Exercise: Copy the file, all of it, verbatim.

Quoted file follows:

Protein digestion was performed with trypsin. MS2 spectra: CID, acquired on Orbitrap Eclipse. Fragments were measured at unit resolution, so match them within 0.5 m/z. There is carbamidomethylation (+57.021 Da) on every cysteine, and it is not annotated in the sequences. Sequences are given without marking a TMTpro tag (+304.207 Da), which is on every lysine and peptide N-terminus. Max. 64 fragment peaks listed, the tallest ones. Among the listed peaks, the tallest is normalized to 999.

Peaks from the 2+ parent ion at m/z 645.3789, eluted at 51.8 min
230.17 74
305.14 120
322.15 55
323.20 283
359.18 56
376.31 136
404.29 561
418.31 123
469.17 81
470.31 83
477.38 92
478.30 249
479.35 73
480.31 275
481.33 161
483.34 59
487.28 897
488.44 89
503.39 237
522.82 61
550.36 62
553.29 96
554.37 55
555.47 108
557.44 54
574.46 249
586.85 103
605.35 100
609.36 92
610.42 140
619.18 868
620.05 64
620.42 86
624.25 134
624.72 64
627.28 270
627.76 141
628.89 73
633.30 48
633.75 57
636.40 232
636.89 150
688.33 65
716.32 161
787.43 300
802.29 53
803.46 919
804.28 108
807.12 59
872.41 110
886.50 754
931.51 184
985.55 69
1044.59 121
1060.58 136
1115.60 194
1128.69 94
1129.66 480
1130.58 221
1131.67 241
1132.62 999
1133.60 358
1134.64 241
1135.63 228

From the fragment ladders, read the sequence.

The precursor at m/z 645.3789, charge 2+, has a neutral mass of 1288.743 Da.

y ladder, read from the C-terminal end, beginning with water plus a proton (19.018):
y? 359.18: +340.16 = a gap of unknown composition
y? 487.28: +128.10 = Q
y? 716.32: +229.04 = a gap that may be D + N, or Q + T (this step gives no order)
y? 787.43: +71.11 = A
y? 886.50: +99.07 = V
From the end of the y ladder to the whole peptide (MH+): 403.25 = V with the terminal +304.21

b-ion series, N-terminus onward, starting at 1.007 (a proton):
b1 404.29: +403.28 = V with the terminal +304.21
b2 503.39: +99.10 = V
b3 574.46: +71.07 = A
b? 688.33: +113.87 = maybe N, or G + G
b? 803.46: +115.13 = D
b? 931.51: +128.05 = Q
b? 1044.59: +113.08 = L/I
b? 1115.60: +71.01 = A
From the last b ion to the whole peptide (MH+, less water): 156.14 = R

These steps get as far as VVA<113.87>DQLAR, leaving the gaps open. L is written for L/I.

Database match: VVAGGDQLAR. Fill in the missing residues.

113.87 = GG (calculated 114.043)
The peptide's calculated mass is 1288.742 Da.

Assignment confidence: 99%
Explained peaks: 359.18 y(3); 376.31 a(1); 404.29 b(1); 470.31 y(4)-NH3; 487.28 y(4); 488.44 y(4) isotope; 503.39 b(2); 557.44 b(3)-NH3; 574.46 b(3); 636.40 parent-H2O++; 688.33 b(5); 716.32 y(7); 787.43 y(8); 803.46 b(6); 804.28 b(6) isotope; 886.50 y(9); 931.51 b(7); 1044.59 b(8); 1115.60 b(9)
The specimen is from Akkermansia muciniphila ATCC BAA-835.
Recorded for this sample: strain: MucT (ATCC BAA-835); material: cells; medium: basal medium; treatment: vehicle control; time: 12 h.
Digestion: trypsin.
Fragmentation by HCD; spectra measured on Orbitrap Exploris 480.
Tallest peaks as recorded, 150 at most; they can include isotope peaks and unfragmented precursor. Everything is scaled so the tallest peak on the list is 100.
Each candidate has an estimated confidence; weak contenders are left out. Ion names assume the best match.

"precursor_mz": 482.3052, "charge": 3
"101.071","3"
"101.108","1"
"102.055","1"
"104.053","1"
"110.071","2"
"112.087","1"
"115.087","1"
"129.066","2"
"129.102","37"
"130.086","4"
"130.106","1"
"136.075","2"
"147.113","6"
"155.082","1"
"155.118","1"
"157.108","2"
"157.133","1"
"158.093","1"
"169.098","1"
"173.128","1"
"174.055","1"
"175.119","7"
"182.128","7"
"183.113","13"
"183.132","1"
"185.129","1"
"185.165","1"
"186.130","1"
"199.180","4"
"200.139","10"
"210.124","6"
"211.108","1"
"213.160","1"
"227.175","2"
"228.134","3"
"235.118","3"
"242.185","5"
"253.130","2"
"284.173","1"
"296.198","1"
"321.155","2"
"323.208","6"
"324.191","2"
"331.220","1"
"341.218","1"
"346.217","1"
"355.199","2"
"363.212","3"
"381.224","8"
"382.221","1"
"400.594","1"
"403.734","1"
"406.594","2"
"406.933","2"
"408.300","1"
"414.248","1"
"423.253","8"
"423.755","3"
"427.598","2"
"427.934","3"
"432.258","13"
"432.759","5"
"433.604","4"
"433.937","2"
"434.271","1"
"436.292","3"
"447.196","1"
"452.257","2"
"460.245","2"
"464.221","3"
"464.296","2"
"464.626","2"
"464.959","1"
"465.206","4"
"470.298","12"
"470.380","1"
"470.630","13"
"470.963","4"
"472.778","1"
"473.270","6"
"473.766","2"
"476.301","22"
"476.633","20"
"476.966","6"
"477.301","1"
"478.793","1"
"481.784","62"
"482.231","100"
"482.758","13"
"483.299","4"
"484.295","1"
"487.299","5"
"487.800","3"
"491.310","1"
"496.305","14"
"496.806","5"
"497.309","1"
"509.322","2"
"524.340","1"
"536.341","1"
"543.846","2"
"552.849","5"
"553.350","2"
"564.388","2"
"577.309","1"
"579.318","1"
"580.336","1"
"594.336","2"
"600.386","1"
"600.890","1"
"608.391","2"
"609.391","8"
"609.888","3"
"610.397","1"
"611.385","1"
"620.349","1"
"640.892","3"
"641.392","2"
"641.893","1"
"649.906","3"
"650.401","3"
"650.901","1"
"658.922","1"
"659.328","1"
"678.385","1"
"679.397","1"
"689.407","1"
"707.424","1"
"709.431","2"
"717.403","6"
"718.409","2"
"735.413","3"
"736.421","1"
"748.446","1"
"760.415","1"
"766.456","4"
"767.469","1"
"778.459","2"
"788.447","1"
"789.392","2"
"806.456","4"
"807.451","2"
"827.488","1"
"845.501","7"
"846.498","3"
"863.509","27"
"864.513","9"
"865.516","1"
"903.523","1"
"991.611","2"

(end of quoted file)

Protein digestion was performed with trypsin. MS2 spectra: CID, acquired on Orbitrap Eclipse. Fragments were measured at unit resolution, so match them within 0.5 m/z. There is carbamidomethylation (+57.021 Da) on every cysteine, and it is not annotated in the sequences. Sequences are given without marking a TMTpro tag (+304.207 Da), which is on every lysine and peptide N-terminus. Max. 64 fragment peaks listed, the tallest ones. Among the listed peaks, the tallest is normalized to 999.

Peaks from the 2+ parent ion at m/z 645.3789, eluted at 51.8 min
230.17 74
305.14 120
322.15 55
323.20 283
359.18 56
376.31 136
404.29 561
418.31 123
469.17 81
470.31 83
477.38 92
478.30 249
479.35 73
480.31 275
481.33 161
483.34 59
487.28 897
488.44 89
503.39 237
522.82 61
550.36 62
553.29 96
554.37 55
555.47 108
557.44 54
574.46 249
586.85 103
605.35 100
609.36 92
610.42 140
619.18 868
620.05 64
620.42 86
624.25 134
624.72 64
627.28 270
627.76 141
628.89 73
633.30 48
633.75 57
636.40 232
636.89 150
688.33 65
716.32 161
787.43 300
802.29 53
803.46 919
804.28 108
807.12 59
872.41 110
886.50 754
931.51 184
985.55 69
1044.59 121
1060.58 136
1115.60 194
1128.69 94
1129.66 480
1130.58 221
1131.67 241
1132.62 999
1133.60 358
1134.64 241
1135.63 228

From the fragment ladders, read the sequence.

The precursor at m/z 645.3789, charge 2+, has a neutral mass of 1288.743 Da.

y ladder, read from the C-terminal end, beginning with water plus a proton (19.018):
y? 359.18: +340.16 = a gap of unknown composition
y? 487.28: +128.10 = Q
y? 716.32: +229.04 = a gap that may be D + N, or Q + T (this step gives no order)
y? 787.43: +71.11 = A
y? 886.50: +99.07 = V
From the end of the y ladder to the whole peptide (MH+): 403.25 = V with the terminal +304.21

b-ion series, N-terminus onward, starting at 1.007 (a proton):
b1 404.29: +403.28 = V with the terminal +304.21
b2 503.39: +99.10 = V
b3 574.46: +71.07 = A
b? 688.33: +113.87 = maybe N, or G + G
b? 803.46: +115.13 = D
b? 931.51: +128.05 = Q
b? 1044.59: +113.08 = L/I
b? 1115.60: +71.01 = A
From the last b ion to the whole peptide (MH+, less water): 156.14 = R

These steps get as far as VVA<113.87>DQLAR, leaving the gaps open. L is written for L/I.

Database match: VVAGGDQLAR. Fill in the missing residues.

113.87 = GG (calculated 114.043)
The peptide's calculated mass is 1288.742 Da.

Assignment confidence: 99%
Explained peaks: 359.18 y(3); 376.31 a(1); 404.29 b(1); 470.31 y(4)-NH3; 487.28 y(4); 488.44 y(4) isotope; 503.39 b(2); 557.44 b(3)-NH3; 574.46 b(3); 636.40 parent-H2O++; 688.33 b(5); 716.32 y(7); 787.43 y(8); 803.46 b(6); 804.28 b(6) isotope; 886.50 y(9); 931.51 b(7); 1044.59 b(8); 1115.60 b(9)
The specimen is from Akkermansia muciniphila ATCC BAA-835.
Recorded for this sample: strain: MucT (ATCC BAA-835); material: cells; medium: basal medium; treatment: vehicle control; time: 12 h.
Digestion: trypsin.
Fragmentation by HCD; spectra measured on Orbitrap Exploris 480.
Tallest peaks as recorded, 150 at most; they can include isotope peaks and unfragmented precursor. Everything is scaled so the tallest peak on the list is 100.
Each candidate has an estimated confidence; weak contenders are left out. Ion names assume the best match.

"precursor_mz": 482.3052, "charge": 3
"101.071","3"
"101.108","1"
"102.055","1"
"104.053","1"
"110.071","2"
"112.087","1"
"115.087","1"
"129.066","2"
"129.102","37"
"130.086","4"
"130.106","1"
"136.075","2"
"147.113","6"
"155.082","1"
"155.118","1"
"157.108","2"
"157.133","1"
"158.093","1"
"169.098","1"
"173.128","1"
"174.055","1"
"175.119","7"
"182.128","7"
"183.113","13"
"183.132","1"
"185.129","1"
"185.165","1"
"186.130","1"
"199.180","4"
"200.139","10"
"210.124","6"
"211.108","1"
"213.160","1"
"227.175","2"
"228.134","3"
"235.118","3"
"242.185","5"
"253.130","2"
"284.173","1"
"296.198","1"
"321.155","2"
"323.208","6"
"324.191","2"
"331.220","1"
"341.218","1"
"346.217","1"
"355.199","2"
"363.212","3"
"381.224","8"
"382.221","1"
"400.594","1"
"403.734","1"
"406.594","2"
"406.933","2"
"408.300","1"
"414.248","1"
"423.253","8"
"423.755","3"
"427.598","2"
"427.934","3"
"432.258","13"
"432.759","5"
"433.604","4"
"433.937","2"
"434.271","1"
"436.292","3"
"447.196","1"
"452.257","2"
"460.245","2"
"464.221","3"
"464.296","2"
"464.626","2"
"464.959","1"
"465.206","4"
"470.298","12"
"470.380","1"
"470.630","13"
"470.963","4"
"472.778","1"
"473.270","6"
"473.766","2"
"476.301","22"
"476.633","20"
"476.966","6"
"477.301","1"
"478.793","1"
"481.784","62"
"482.231","100"
"482.758","13"
"483.299","4"
"484.295","1"
"487.299","5"
"487.800","3"
"491.310","1"
"496.305","14"
"496.806","5"
"497.309","1"
"509.322","2"
"524.340","1"
"536.341","1"
"543.846","2"
"552.849","5"
"553.350","2"
"564.388","2"
"577.309","1"
"579.318","1"
"580.336","1"
"594.336","2"
"600.386","1"
"600.890","1"
"608.391","2"
"609.391","8"
"609.888","3"
"610.397","1"
"611.385","1"
"620.349","1"
"640.892","3"
"641.392","2"
"641.893","1"
"649.906","3"
"650.401","3"
"650.901","1"
"658.922","1"
"659.328","1"
"678.385","1"
"679.397","1"
"689.407","1"
"707.424","1"
"709.431","2"
"717.403","6"
"718.409","2"
"735.413","3"
"736.421","1"
"748.446","1"
"760.415","1"
"766.456","4"
"767.469","1"
"778.459","2"
"788.447","1"
"789.392","2"
"806.456","4"
"807.451","2"
"827.488","1"
"845.501","7"
"846.498","3"
"863.509","27"
"864.513","9"
"865.516","1"
"903.523","1"
"991.611","2"